Why Experts Get It Wrong
Sermon on John 9 by Rev. Steven McClelland. Focus on why religious experts don’t know God and why Jesus uses civil disobedience to get the public’s attention.
When the question was posed to Jesus ages ago, it was the same basic question we face today: Who sinned that this child should be marginalized and excluded from full participation in society as a person of sacred worth? Jesus’ answer then is just as relevant today: No one sinned, and no one deserves to be excluded.
Under the Pharisaic codes of purity and cleanliness, a person with a physical or mental disorder was someone with a sinful condition, which threatened the religious integrity and spiritual cleanliness of the entire community. For those misfortunate enough to have been born blind, disabled or emotionally disturbed meant being excluded from all of the rights and privileges of citizenship within the community. In effect sinners were excommunicated from life in the community and forced to beg to support themselves.
In effect, the blind man represented to the Pharisees what the black man did to the segregationists; someone, who was different and thus sinful. Someone who should be excluded from full participation in the larger community.
Now these were the best and the brightest of their day. To be a Pharisee meant you were at the top of social acceptance and admiration. Yet these experts, these scholars of God’s word never get it right. They may have gotten the orthodoxy of what they had been taught correct, but they did not get God. They did not know God. They did not experience God and that is their biggest problem.
By restoring the man’s sight, Jesus is publically defying and challenging the popular Pharisaic definition of who is pure and who is unclean. But as far as they are concerned Jesus is not just challenging a popular interpretation of Torah, Jesus is challenging God himself.
By healing the man, Jesus is engaging in a symbolic action directed as much at the legal system of his day as it is to the individual whose sight is restored. Jesus is engaging in an act of civil disobedience.
Over the wrath of the Pharisees, who want this radical dead, Jesus continues to make it clear through every subversive healing act of his that the Sabbath, was made for human beings and not we for the Sabbath.
When Jesus heals someone he threatens those who see themselves in charge because Jesus exposes all the ways we seek to define ourselves by excluding others. He exposes how wrong it is to claim that its from God in the first place
And so the blind man went as Jesus had told him to the pool of Siloam, which means sent, and he came back seeing. At last this man saw what the disciples, what his family, and what the Pharisees could not see. He saw that he was created by God as one loved for who he was and now takes his rightful place as one who has been sent back into the larger community as an equal to those who would have marginalized him.
Now, in telling this story John has chosen the Greek word – Typhlos to describe the man’s condition at the beginning of the story. It’s a term he will later use to describe the Pharisees’ condition at the end of the story.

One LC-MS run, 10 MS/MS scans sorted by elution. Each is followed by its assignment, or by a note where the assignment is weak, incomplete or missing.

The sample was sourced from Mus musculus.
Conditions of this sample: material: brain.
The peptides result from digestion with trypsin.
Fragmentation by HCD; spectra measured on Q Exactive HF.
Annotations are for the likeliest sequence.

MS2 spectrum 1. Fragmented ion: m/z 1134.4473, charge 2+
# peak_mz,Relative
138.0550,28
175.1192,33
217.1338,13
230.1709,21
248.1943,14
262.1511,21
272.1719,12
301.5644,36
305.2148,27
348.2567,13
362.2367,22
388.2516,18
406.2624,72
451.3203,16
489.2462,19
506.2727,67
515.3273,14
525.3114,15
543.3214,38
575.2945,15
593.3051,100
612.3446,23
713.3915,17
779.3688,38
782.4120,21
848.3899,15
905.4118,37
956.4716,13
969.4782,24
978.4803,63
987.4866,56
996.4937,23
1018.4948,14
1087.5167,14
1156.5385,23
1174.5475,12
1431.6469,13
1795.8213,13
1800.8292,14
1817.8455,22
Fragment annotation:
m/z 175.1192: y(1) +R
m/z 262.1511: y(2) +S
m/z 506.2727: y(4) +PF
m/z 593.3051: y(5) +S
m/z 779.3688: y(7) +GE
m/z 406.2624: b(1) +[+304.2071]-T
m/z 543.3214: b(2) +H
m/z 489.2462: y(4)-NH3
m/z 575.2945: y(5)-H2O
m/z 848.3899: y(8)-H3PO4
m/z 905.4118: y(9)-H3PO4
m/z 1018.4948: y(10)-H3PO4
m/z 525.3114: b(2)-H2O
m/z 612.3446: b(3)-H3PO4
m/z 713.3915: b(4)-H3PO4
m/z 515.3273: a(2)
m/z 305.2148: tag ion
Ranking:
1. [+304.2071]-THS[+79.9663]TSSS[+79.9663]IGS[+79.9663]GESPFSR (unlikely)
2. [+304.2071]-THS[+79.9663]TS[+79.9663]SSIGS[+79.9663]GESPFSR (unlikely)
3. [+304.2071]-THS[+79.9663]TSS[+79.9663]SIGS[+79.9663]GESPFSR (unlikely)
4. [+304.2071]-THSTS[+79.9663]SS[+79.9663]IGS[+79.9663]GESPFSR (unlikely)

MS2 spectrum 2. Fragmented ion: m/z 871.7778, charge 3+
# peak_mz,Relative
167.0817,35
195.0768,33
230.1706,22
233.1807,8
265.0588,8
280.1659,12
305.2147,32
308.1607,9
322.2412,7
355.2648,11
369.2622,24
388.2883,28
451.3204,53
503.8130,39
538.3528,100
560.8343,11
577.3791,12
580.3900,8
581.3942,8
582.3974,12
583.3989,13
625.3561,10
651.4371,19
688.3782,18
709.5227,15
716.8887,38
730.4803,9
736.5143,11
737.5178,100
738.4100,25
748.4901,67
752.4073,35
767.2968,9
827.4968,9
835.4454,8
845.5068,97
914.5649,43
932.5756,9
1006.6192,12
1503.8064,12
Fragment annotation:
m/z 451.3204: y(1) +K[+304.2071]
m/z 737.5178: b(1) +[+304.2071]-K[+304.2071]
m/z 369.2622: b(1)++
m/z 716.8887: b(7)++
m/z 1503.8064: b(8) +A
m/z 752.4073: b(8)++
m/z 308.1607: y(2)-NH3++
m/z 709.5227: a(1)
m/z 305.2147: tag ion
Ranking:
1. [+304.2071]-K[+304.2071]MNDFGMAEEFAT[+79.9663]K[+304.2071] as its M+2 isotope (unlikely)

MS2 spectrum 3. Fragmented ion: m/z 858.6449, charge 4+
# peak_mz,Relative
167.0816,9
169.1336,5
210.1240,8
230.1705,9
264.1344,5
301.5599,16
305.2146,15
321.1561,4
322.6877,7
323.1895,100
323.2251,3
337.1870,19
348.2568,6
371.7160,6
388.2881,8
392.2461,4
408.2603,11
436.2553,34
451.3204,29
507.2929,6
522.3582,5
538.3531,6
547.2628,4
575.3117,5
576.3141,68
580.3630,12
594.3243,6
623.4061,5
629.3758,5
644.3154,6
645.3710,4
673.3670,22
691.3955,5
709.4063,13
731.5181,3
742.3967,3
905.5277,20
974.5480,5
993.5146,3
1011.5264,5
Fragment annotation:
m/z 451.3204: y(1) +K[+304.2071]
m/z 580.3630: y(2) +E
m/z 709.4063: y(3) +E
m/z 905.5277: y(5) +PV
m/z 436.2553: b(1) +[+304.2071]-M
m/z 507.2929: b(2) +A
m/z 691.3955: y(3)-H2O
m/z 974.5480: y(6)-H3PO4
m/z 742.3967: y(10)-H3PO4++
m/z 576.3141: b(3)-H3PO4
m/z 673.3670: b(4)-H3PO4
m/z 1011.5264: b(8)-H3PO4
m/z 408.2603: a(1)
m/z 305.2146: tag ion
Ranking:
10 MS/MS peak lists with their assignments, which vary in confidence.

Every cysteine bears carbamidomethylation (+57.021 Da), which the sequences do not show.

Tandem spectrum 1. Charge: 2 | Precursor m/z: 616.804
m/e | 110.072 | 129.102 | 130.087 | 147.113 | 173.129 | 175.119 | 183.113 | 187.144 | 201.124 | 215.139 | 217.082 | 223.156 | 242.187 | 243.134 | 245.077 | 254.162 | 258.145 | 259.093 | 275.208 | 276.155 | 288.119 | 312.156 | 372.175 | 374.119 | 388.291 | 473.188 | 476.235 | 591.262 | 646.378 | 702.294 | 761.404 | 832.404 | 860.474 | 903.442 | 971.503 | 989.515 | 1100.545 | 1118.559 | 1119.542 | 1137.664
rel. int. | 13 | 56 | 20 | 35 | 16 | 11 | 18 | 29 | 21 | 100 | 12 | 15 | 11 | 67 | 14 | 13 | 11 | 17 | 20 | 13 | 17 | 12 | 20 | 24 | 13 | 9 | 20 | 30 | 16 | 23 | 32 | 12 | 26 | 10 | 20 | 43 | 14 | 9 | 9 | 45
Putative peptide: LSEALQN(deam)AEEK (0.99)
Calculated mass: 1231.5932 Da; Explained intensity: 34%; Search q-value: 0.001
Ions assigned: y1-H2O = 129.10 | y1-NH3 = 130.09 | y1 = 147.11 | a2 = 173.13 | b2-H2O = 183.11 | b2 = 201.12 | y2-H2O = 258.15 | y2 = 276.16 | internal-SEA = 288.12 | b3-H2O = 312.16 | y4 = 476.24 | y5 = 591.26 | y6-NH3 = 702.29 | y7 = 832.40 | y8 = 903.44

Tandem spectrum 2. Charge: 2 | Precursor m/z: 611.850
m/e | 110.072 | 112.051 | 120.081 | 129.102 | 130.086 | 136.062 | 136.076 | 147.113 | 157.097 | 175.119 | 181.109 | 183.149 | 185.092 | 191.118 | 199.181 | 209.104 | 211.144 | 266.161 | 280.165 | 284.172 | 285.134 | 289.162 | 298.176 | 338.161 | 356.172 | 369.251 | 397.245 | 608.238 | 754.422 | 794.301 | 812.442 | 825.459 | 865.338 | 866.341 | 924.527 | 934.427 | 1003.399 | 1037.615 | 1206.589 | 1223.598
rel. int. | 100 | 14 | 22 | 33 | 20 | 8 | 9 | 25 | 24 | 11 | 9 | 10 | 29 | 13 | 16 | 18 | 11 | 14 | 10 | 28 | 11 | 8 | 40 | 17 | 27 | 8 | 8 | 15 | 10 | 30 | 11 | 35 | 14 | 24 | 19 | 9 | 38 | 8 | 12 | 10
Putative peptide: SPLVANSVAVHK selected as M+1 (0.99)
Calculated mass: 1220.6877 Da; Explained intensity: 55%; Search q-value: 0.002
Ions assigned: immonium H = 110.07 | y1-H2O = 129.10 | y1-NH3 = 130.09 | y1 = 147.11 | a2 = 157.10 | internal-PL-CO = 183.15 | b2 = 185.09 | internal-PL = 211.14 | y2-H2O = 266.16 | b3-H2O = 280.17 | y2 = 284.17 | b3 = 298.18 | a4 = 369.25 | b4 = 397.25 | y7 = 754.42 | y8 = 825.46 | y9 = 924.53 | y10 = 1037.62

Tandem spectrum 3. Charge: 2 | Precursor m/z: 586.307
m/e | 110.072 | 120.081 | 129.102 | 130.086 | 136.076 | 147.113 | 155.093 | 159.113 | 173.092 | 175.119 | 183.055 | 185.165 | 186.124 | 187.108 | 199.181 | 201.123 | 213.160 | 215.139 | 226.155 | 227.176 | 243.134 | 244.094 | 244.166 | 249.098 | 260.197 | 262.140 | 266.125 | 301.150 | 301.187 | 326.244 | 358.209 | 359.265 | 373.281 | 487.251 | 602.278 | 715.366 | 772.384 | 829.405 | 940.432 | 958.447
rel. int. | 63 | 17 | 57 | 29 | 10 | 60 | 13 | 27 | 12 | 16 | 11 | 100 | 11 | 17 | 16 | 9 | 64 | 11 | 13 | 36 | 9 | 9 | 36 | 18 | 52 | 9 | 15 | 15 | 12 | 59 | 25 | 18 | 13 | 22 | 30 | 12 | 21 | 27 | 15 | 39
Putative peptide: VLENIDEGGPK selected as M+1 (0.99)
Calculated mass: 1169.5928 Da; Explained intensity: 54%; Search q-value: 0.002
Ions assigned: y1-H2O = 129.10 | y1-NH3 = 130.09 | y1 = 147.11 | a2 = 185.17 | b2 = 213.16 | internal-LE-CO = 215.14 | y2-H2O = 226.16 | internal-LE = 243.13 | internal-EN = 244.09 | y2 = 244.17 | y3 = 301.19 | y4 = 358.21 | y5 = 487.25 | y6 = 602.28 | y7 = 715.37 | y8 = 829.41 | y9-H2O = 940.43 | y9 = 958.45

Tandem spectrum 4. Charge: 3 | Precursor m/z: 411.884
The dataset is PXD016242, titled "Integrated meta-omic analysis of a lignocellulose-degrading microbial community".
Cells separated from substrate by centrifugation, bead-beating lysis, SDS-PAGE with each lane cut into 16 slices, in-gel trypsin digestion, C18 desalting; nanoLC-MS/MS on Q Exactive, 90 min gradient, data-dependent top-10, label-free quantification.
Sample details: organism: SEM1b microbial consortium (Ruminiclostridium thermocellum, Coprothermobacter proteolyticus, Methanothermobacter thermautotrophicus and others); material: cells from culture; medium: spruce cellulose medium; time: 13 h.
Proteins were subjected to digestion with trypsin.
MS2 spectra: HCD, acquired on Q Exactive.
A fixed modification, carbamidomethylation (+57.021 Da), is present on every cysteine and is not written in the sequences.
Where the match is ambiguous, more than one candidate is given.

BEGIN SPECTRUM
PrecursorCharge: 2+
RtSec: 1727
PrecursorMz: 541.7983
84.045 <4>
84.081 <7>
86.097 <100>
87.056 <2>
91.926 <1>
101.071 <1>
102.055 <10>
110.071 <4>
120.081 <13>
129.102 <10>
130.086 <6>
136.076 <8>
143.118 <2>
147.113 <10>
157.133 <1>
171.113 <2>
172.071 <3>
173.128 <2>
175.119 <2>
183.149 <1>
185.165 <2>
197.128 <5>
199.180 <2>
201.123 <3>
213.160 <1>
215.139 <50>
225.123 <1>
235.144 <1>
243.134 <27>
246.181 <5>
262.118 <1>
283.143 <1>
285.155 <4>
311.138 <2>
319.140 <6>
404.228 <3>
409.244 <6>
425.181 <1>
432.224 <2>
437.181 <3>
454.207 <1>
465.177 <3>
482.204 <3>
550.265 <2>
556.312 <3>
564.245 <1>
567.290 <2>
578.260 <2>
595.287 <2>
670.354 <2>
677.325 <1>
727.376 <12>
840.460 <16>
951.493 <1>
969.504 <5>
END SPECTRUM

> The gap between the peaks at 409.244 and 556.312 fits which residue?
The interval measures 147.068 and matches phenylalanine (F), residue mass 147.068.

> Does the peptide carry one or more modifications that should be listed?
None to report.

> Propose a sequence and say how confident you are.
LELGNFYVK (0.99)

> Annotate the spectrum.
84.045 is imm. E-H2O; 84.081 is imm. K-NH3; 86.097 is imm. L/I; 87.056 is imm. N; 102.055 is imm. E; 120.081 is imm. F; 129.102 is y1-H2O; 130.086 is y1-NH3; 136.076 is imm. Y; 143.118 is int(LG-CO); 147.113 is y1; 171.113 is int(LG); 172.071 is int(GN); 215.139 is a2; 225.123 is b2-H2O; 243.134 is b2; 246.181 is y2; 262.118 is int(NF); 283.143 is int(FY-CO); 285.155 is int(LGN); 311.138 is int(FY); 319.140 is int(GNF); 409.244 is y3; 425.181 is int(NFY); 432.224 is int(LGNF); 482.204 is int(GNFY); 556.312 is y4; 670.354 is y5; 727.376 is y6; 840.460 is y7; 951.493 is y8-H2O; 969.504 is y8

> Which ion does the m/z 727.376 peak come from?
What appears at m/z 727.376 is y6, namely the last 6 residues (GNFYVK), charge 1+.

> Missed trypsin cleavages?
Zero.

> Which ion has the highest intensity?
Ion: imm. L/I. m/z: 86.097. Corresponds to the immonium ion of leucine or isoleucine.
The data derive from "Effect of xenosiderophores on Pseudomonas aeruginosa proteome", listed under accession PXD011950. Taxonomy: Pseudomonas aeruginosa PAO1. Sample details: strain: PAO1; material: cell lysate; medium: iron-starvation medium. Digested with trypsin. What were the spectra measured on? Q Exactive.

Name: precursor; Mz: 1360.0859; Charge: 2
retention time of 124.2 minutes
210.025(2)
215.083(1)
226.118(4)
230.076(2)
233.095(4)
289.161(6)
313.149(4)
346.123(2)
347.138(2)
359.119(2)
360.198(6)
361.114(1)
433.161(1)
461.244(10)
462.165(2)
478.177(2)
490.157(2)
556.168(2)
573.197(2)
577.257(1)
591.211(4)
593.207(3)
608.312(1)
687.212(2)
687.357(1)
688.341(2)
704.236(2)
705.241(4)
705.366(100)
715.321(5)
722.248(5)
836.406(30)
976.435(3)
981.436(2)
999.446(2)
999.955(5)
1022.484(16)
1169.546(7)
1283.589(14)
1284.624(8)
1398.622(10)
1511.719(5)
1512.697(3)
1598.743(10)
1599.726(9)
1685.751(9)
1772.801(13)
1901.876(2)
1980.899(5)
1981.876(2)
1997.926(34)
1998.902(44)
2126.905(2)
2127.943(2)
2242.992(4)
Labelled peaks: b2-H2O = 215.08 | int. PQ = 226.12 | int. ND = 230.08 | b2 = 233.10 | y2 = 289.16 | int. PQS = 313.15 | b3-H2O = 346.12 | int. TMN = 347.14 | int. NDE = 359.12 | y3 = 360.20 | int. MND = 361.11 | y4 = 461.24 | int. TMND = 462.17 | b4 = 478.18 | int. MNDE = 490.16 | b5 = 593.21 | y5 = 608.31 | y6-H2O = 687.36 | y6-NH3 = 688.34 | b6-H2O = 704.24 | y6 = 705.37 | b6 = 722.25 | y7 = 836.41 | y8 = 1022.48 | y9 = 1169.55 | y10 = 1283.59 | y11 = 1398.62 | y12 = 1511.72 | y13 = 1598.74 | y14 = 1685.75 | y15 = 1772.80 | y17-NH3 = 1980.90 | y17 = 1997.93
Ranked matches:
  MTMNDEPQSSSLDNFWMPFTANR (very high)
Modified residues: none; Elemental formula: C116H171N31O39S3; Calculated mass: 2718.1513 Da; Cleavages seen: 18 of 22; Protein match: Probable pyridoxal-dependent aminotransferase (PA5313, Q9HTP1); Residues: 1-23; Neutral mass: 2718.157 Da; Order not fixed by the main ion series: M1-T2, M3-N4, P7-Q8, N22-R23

Typhlos means, “that which is without access to light,” as in a blind alley or that which unable to perceive truth. Once Jesus anoints the man’s eyes with spit and mud John tells us that the man now sees – Blepo is the Greek verb that John uses to indicate what the blind man now sees.
It’s not just that the blind man sees. It’s also that the blind man now sees with insight. Something that John tells us that Pharisees now lack.
When Jesus heals this man Jesus is saying, regardless of how the man became blind, regardless, this is an opportunity for God’s glory to shine through. It’s a chance to bring someone back from being excluded. It’s a chance to make someone whole. Who cares whether it happens on a Saturday or a Sunday? That it happens is the issue.
The good news for this man, and for us, lies in the fact that once he sees that God has healed him he begins witnessing and testifying to the authorities from his experience, which is always more powerful than something you read in a book. This the Pharisees can not stand because his experience contradicts everything they hold true. They believe more in dogma than they do in people. That is the major difference between Jesus and the Phariees.
As the head of our church, Christ calls us to see the forces that dehumanize and marginalize us and others, both here and throughout the world. No human structure, be it religious or political or social is sacred. No law is above the law of love for God, neighbor and self.
Laws and institutions, whether religious or political, are for the maintenance of order and stability. They do not bring about or create life. They have a vested interest in seeing that things remain as they are.
Jesus was crucified by the religious and political leaders of his day for disrupting the accepted practices and laws governing his society. He was crucified for giving the disenfranchised the ability to see their worth apart from the pharisaic laws of purity and cleanliness.
But the powers of death could not stop God’s will that life triumph over death. And the resurrection is God’s commentary on all temporal authority. The resurrection says, “Yes” to life and “No” to any policy or theology that dehumanizes another person. God insists that grace is more fundamental to life than law. Amen